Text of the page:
You see, normal fluorescent tubes do not produce light like other sources such as heating a tungsten filament that produces a continuous spectrum of light output that is easy to assign a color temperature to. Most cool white or similar “energy saving” fluorescent tubes have a nasty excess green wavelength spike which will produce poor color rendition and inaccurate white balance.

Herein lies the problem, what to do when you have mixed sources and are broadcasting or taping video? Basically the solution is to have all the same color temperature lights.

Ideally the simplest solution is to go with your predominate sources, which in most situations is likely to be tungsten light. Take for example, your incandescent fixtures such as PAR cans, elipsoidales, and incandescent house lights or down spots.

The past several years have also produced a plethora of specialty fluorescent tubes which are color correct and can match to either tungsten, 3200 degree, or daylight 5600 degree. Be advised there are various color temperatures you can specify within a certain range of temperatures, which will help you match more precisely to other sources.

How do you determine color temperature? The answer is with an expensive little tool called a Minolta Color Meter III that measures the amount of red or blue in mired shift needed to get from one color temperature to another. Do you need one of these? Probably not, unless you are attempting to match your light sources in the chapel. You should consult with a local lighting professional that is familiar with television lighting, color temperatures and color correction- which is another method of adjusting and matching dissimilar sources.

Aside from matching light sources by substituting lamps, your other option is to use color correction filters. These are similar to the colored gel materials you use to color your PAR can lights, for the Easter show. Basically these gels consist of CTO (color temperature orange) which matches daylight sources to tungsten balanced sources and CTB (color temperature blue), which matches tungsten sources to daylight sources. If that isn’t enough, we have plus and minus greens which can be used to match fluorescents to daylight or daylight to fluorescent. However I would not recommend attempting to color correct your fluorescent tubes. Rather, you should always replace them with the proper match to your most prevalent lighting source.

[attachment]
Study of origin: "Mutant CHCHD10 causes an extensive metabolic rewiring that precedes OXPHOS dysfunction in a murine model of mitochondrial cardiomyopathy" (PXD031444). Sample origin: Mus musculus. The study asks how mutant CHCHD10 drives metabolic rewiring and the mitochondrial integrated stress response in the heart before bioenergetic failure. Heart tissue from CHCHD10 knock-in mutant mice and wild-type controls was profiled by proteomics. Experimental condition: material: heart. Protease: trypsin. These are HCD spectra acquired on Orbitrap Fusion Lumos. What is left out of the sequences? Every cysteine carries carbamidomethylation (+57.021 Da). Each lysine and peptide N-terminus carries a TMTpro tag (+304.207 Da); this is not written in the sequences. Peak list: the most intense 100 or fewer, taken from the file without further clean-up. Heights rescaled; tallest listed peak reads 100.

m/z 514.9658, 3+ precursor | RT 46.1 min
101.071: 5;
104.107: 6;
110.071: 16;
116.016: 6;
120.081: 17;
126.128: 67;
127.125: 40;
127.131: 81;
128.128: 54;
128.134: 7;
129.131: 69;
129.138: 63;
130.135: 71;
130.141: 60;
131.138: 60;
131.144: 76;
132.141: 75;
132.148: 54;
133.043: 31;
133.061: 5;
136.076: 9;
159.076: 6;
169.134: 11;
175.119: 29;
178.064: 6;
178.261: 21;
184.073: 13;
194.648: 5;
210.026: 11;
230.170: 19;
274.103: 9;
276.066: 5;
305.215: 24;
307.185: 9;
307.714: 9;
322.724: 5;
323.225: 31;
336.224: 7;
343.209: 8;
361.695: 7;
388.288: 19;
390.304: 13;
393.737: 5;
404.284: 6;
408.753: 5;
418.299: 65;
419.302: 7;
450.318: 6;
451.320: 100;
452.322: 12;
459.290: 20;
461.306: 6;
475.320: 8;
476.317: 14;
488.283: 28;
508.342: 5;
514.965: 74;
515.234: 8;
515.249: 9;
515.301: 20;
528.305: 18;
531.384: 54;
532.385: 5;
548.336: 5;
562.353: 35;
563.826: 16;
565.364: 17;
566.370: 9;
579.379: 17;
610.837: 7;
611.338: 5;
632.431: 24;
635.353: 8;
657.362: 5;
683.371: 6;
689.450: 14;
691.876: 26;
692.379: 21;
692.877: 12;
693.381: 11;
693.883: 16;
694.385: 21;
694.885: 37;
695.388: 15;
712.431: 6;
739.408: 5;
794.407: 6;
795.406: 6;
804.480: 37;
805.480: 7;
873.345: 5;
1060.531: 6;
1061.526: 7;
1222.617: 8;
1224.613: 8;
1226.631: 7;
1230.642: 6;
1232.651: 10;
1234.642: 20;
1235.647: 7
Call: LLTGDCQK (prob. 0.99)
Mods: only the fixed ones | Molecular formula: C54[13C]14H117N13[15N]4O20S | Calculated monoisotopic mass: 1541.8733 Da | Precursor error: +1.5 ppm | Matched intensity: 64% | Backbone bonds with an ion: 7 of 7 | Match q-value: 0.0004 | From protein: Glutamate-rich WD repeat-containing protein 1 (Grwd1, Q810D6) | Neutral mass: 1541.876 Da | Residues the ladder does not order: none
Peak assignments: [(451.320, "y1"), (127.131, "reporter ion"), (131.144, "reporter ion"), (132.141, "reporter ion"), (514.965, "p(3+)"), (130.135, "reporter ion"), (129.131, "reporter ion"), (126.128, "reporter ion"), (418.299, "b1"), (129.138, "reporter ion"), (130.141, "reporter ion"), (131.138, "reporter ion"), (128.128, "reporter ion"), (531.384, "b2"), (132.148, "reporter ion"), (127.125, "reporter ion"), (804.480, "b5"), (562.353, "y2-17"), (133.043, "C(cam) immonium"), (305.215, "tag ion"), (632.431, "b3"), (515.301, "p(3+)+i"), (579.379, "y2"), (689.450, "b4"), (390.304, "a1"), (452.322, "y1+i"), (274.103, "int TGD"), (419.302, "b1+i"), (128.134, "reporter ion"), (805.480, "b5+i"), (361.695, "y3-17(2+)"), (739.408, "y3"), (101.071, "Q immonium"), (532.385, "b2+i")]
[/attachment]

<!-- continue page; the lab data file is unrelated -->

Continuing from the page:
Even your local home improvement store stocks a wide range of different color temperature fluorescent tubes. They would be happy to explain and show you the differences.

In reality, there will be very few of you attaching color correction gel to any of your lighting fixtures. This method of color matching is best left to the professional production people. Additionally, it is highly recommended that you try to simply replace the lamps necessary to match all your sources together without resorting to color correction gel. After all this “crazy talk” about color temperature and color correction, we need to get back to what we want. That is, correct color rendition to allow the video cameras to properly white balance and match one another under similar light sources, of either all daylight or all tungsten balanced light. Is this always practical? Absolutely not.